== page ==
As Francesco Remotti [2016] reminds us, Martin Heidegger held that «dwelling is the essence of man» [1954, 99] while Walter Benjamin [1979] understood the practice of living as the «matrix», the «shell» from which the broader process of social construction of the self arises. Isolation, neglect and conflict are the main terms used by the social actors both to describe the ongoing housing precarity of those who are at risk of losing their homes and to frame the current conditions of social housing. These represent crucial interpretive keys for developing a thick understanding of the housing crisis. We are therefore convinced that urban anthropology must unveil the processuality inherent in the construction of a specific form of knowledge while also taking into account the folk concepts that surround us when carrying out fieldwork research.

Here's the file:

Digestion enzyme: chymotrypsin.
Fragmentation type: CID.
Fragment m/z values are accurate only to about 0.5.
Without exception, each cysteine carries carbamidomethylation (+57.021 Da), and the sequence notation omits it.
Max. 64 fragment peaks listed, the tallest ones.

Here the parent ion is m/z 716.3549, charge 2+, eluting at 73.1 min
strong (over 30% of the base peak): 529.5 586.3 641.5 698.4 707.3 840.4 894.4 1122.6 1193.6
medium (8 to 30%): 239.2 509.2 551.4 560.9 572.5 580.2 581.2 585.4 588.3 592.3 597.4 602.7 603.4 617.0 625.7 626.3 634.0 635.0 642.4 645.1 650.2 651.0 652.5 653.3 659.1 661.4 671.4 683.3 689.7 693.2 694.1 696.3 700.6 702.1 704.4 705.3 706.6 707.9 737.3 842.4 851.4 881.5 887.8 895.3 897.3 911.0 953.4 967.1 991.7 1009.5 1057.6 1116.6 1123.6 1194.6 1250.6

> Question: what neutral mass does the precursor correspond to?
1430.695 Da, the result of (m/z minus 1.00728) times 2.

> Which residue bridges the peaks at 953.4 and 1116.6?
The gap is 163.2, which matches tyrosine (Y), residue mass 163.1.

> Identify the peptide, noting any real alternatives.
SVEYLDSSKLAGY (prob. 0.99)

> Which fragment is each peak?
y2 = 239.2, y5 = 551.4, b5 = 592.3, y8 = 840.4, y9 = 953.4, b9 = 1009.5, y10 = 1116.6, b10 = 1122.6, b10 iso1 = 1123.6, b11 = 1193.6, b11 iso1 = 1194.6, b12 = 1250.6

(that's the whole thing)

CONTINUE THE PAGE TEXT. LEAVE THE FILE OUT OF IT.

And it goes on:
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[1] This article is the result of a collaborative analysis conducted by the authors. Nevertheless, the sections Introduction and Evicting in the urban margins: work practices of the inspectors for the protection of public assets, bailiffs and trouble-solvers were written by Giacomo Pozzi. The sections The housing crisis in the contemporary Italian context, Living and working in the urban margins: tenants and social workers of a social housing building in Milan and Conclusions were written by Luca Rimoldi. In 2015, Rimoldi’s research project received funding from the European Union’s Seventh Framework Programme (FP7/2007-2013 - MSCA-COFUND) under grant agreement no. 245743 - Post-doctoral programme Fernand Braudel-IFER-FMSH, in collaboration with Centre Maurice Halbwachs and this research continues, thanks to a Postdoctoral Research fellowship (Assegno A2 – Junior) at the Department of Sociology and Social Research (University of Milano-Bicocca). Pozzi is carrying out his research in the framework of the Ph.D. Program in Cultural and Social Anthropology at the University of Milano-Bicocca, in co-tutorship with the Instituto Universitário de Lisboa (Ph.D. program in Urban Studies).